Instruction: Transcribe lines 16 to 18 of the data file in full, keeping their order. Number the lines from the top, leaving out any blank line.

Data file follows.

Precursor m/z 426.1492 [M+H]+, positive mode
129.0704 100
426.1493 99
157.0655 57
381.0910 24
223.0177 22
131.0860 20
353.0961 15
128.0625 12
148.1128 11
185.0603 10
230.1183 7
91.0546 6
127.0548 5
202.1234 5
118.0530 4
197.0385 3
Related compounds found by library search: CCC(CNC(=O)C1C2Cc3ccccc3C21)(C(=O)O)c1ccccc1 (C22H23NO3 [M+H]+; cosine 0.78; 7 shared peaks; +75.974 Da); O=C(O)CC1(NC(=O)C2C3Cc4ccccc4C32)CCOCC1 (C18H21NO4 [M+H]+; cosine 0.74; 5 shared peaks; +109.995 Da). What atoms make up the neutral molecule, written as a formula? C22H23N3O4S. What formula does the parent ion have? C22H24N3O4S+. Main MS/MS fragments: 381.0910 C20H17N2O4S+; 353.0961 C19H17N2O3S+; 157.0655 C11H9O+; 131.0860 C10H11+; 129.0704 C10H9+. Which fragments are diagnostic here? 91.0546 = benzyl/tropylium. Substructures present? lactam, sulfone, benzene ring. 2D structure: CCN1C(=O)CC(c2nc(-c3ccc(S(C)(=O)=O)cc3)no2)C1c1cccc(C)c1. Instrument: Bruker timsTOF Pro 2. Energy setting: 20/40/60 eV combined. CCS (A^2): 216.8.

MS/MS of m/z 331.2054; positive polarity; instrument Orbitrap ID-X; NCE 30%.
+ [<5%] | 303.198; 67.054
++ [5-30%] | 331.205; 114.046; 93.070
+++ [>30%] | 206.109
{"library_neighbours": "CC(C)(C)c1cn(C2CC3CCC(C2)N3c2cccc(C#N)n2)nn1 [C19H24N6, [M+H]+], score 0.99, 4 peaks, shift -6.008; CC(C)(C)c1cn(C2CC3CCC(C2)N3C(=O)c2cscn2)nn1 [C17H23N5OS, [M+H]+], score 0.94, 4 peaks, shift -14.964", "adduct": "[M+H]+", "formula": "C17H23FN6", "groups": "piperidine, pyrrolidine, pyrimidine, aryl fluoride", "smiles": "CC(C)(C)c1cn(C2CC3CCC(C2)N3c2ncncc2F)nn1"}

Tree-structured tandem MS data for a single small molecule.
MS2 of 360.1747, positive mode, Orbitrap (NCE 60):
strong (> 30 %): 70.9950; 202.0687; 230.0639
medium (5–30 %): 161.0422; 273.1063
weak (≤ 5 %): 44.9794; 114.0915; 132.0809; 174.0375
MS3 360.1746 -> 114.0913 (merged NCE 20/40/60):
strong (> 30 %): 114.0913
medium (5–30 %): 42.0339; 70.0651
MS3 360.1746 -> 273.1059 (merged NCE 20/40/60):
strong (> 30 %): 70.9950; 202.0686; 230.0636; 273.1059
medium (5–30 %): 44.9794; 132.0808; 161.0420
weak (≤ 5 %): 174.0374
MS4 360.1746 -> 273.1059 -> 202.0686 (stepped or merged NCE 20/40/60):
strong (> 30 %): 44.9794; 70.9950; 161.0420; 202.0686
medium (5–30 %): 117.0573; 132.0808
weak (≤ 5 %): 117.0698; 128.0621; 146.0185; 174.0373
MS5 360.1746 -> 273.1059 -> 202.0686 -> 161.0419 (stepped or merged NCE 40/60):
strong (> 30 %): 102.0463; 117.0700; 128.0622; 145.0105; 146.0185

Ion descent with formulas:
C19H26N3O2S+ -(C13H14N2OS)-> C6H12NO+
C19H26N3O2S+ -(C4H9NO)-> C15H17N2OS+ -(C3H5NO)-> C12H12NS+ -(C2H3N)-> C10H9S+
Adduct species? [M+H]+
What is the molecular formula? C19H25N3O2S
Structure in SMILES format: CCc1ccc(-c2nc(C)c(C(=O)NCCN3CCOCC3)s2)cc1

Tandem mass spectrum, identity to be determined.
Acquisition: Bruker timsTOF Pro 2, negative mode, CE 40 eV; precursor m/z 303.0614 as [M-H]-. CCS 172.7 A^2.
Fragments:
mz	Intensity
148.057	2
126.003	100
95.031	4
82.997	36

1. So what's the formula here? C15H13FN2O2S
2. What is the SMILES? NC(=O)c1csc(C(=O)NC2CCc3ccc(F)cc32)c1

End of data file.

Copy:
118.0530 4
197.0385 3
Related compounds found by library search: CCC(CNC(=O)C1C2Cc3ccccc3C21)(C(=O)O)c1ccccc1 (C22H23NO3 [M+H]+; cosine 0.78; 7 shared peaks; +75.974 Da); O=C(O)CC1(NC(=O)C2C3Cc4ccccc4C32)CCOCC1 (C18H21NO4 [M+H]+; cosine 0.74; 5 shared peaks; +109.995 Da). What atoms make up the neutral molecule, written as a formula? C22H23N3O4S. What formula does the parent ion have? C22H24N3O4S+. Main MS/MS fragments: 381.0910 C20H17N2O4S+; 353.0961 C19H17N2O3S+; 157.0655 C11H9O+; 131.0860 C10H11+; 129.0704 C10H9+. Which fragments are diagnostic here? 91.0546 = benzyl/tropylium. Substructures present? lactam, sulfone, benzene ring. 2D structure: CCN1C(=O)CC(c2nc(-c3ccc(S(C)(=O)=O)cc3)no2)C1c1cccc(C)c1. Instrument: Bruker timsTOF Pro 2. Energy setting: 20/40/60 eV combined. CCS (A^2): 216.8.